The March 6 first-day box-office performance of “Captain Marvel” had broken several records, including the Biggest Opening Day for 2019, Highest screen count for 2019, Highest Origins Opening Day and Highest Female Superhero Opening Day. And that was just the beginning.

READ MORE: 'Captain Marvel' Movie Review [1 of 2]

Eventually, “Captain Marvel’s five-day opening weekend (March 6 to 10) soared as the all-time 4th biggest in Philippine history, as well as the highest first stand-alone character MCU opening weekend, and biggest March opening weekend ever.

Marvel Studios’ “Captain Marvel” tells the origin story of Carol Danvers, aka Captain Marvel, played by Academy Award® winner Brie Larson. It also stars Samuel L. Jackson, Jude Law, Annette Bening, Ben Mendelsohn, Djimon Honsou, Gemma Chan, Lashana Lynch, and Clark Gregg. Said to be the most powerful force in the Marvel Cinematic Universe, “Captain Marvel” takes the vast movie franchise higher, further, and faster.  

Marvel Studios’ “Captain Marvel” is still showing in Philippine theaters. Join the conversation online and use the hashtag #CaptainMarvelPH

READ MORE: 'Captain Marvel' Movie Review [2 of 2]

About Marvel Studios’ “Captain Marvel”

Marvel Studios’ presents “Captain Marvel,” an all-new adventure from a previously unseen period in the history of the Marvel Cinematic Universe that introduces the MCU’s first stand-alone, female-franchise title character—Carol Danvers aka Captain Marvel.

Set in the 1990s, “Captain Marvel” follows Carol Danvers’ journey as she becomes one of the universe’s most powerful heroes. As the story unfolds, Danvers finds herself and a small cadre of allies at the center of a maelstrom when a galactic war between two alien races reaches Earth.

Based on the beloved Marvel comic book series, first published in 1967, “Captain Marvel” stars Academy Award® winner Brie Larson, Samuel L. Jackson, Ben Mendelsohn, Djimon Hounsou, Lee Pace, Lashana Lynch, Gemma Chan, Rune Temte, Algenis Perez Soto, Mckenna Grace, with Annette Bening, with Clark Gregg, and Jude Law.

Marvel Studios’ “Captain Marvel” is produced by Kevin Feige and directed by Anna Boden and Ryan Fleck. Louis D’Esposito, Victoria Alonso, Jonathan Schwartz, Patricia Whitcher and Stan Lee are the executive producers. The story is by Nicole Perlman & Meg LeFauve and Anna Boden & Ryan Fleck & Geneva Robertson-Dworet, and the screenplay is by Anna Boden & Ryan Fleck & Geneva Robertson-Dworet.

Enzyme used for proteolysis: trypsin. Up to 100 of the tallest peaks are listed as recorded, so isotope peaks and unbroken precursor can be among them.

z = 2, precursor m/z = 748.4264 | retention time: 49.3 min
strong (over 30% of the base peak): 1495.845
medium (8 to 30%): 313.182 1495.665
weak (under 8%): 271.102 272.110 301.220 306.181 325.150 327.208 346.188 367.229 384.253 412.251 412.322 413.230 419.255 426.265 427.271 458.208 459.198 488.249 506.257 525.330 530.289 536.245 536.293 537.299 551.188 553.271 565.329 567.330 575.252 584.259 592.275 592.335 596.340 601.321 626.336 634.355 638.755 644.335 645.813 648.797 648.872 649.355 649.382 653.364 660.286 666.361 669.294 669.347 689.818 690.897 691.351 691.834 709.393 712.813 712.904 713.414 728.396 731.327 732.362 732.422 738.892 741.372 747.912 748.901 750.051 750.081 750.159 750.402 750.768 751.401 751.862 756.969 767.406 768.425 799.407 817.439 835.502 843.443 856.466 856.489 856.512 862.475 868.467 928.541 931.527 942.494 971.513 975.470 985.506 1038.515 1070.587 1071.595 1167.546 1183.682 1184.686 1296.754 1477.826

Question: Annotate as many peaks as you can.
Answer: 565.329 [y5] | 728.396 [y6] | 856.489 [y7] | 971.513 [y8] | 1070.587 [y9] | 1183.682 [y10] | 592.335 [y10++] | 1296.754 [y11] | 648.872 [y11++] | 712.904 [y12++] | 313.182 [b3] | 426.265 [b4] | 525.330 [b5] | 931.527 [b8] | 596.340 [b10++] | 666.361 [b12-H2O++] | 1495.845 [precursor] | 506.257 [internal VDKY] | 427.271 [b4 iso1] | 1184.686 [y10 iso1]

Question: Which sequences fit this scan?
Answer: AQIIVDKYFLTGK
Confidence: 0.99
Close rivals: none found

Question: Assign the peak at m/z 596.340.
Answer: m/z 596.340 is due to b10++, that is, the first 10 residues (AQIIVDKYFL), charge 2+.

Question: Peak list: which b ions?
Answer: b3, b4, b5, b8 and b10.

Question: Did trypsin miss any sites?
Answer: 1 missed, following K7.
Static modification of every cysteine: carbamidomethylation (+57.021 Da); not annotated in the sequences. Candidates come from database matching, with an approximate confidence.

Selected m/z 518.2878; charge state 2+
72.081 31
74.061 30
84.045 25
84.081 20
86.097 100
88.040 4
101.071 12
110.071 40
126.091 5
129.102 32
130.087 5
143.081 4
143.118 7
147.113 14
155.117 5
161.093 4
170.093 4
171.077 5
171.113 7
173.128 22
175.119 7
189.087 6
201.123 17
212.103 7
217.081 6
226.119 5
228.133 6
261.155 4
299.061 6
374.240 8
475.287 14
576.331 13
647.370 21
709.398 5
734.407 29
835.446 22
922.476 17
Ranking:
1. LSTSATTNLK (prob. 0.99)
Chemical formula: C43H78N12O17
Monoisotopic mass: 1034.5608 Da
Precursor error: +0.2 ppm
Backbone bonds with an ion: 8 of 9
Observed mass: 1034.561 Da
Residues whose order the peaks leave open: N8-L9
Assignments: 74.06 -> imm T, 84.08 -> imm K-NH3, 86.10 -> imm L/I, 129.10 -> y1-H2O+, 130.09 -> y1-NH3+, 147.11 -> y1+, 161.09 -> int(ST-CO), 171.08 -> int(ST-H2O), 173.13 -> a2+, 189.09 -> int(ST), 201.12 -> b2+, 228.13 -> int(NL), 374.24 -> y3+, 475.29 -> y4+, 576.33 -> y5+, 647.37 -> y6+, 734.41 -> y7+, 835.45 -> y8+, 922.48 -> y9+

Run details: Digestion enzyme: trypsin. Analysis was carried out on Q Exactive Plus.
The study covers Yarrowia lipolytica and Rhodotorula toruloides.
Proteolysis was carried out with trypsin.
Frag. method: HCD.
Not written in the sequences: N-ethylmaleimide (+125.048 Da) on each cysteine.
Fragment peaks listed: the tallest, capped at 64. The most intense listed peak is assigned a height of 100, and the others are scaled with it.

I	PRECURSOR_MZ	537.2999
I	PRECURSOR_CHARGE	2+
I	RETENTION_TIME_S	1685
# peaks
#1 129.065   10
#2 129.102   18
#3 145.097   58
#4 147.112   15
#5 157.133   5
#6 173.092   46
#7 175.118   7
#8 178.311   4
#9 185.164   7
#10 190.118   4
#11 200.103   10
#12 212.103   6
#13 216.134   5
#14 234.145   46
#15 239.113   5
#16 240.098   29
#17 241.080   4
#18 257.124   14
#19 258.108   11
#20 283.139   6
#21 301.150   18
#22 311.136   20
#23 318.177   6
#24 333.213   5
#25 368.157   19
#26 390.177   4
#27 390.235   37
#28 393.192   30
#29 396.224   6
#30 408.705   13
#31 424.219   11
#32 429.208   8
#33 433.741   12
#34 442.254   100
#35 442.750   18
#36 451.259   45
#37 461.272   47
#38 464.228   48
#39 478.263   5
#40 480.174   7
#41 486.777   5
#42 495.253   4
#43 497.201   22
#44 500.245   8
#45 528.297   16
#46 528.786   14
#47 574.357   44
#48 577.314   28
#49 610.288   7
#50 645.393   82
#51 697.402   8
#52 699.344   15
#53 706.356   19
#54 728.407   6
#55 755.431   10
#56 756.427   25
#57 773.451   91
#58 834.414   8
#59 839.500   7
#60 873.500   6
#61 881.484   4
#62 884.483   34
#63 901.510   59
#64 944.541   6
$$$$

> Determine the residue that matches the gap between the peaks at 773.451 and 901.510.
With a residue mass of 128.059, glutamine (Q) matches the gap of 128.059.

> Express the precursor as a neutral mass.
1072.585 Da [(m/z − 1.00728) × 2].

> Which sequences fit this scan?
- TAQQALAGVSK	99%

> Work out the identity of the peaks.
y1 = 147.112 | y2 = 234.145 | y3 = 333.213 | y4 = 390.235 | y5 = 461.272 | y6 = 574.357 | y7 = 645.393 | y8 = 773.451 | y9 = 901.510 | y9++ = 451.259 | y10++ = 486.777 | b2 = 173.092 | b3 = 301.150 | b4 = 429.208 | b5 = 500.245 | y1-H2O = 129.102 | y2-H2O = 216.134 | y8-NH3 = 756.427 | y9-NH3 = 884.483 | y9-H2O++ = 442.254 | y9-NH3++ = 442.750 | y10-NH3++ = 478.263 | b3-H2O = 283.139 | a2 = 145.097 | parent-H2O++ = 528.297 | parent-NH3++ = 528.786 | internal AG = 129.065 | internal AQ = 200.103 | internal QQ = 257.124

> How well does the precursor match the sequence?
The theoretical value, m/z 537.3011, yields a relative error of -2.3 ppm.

Jay Altarejos returns to Sinag Maynila filmfest via erotic drama ‘Jino to Marī’ (Gino and Marie)

Acclaimed director Joselito “Jay” Altarejos—whose “Tale of the Lost Boys” won the Sinag Maynila 2018 Best Picture, Best Screenplay, Box-Office and Best Editing awards—returns to the celebrated festival with a new film, Jino To Mari (Gino and Marie).

Altarejos’ new work takes an inside look into the pornographic film industry. It tells the story of a young man, played by Oliver Aquino, and a young mother, played by Angela Cortez, who are hired to act in a pornographic film. The two are taken to a far place where they face challenges they never imagined. The film title is the Japanese phrase for “Gino and Marie.”

Jino To Mari is one of the five finalists in the Sinag Maynila 2018 full-length feature category, together with Akin Ang Korona by Zig Dulay, Persons of Interest by Ralston Jover, Jesusa by Ronald Carballo, and Pailalim by Daniel Palacio.

Oliver Aquino in ‘Jino To Mari.’

Being selected for Sinag Maynila 2019 marks the Philippine premiere of the movie that had its world premiere last January at the Black Movie: Festival de Films Festival de Films Indépendants-Genève in Switzerland. Also, Jino To Mari is one of eight local motion pictures in the “Panorama on Filipino Cinema” section of the 9th Cambodia International Film Festival held last March 9 to 14 in Phnom Penh.

Altarejos is known for tackling LGBT themes amid social issues, many of his previous films have won recognition in local and international filmfests; these include Kasal which won Director’s Showcase Best Picture at the 10th Cinemalaya Philippine Independent Film Festival, Lihim ni Antonio which won Best Film at the Festival del Mar de Gran Canaria; and Unfriend which premiered at the Panorama section of the Berlinale 2014. “My films are very personal and almost confessional. It’s an expression of what I am,” he said in an interview at the Black Movie Film Festival in Switzerland.

Jino To Mari is Altarejos’ most courageous to date. “It’s provocative, bold and daring… It poses the question, ‘When you take away one’s respect and dignity… what is left of that person?’”

Angela Cortez in ‘Jino to Mari.’

You can catch Jino To Mari at the following theaters and times:

April 4, Thursday, 4 pm at SM North Edsa;
April 4, Thursday, 4 pm at SM Manila;

April 5, Friday, 1:30 pm at SM Megamall;
April 5, Friday, 1:30 pm at Cinema ’76 Anonas;
April 5, Friday, 6:30 pm at Gateway;
April 5, Friday, 6:30 pm at Black Maria;

April 6, Saturday, 9 pm at Gateway (Gala Screening);
April 6, Saturday, 9 pm at Black Maria;

April 7, Sunday, 6:30 pm at Black Maria;
April 7, Sunday, 9 pm at SM Megamall;
April 7, Sunday, 9 pm at Cinema ’76 Anonas;

April 8, Monday, 1:30 pm at Gateway;
April 8, Monday, 6:30 pm at Cinema ’76 Anonas;

April 9, Tuesday, 6;30 pm at Gateway; and
April 9, Tuesday, 6:30 pm at Black Maria.

For more information, log on to www.sinagmaynila.com and www.facebook.com/SinagMaynila/.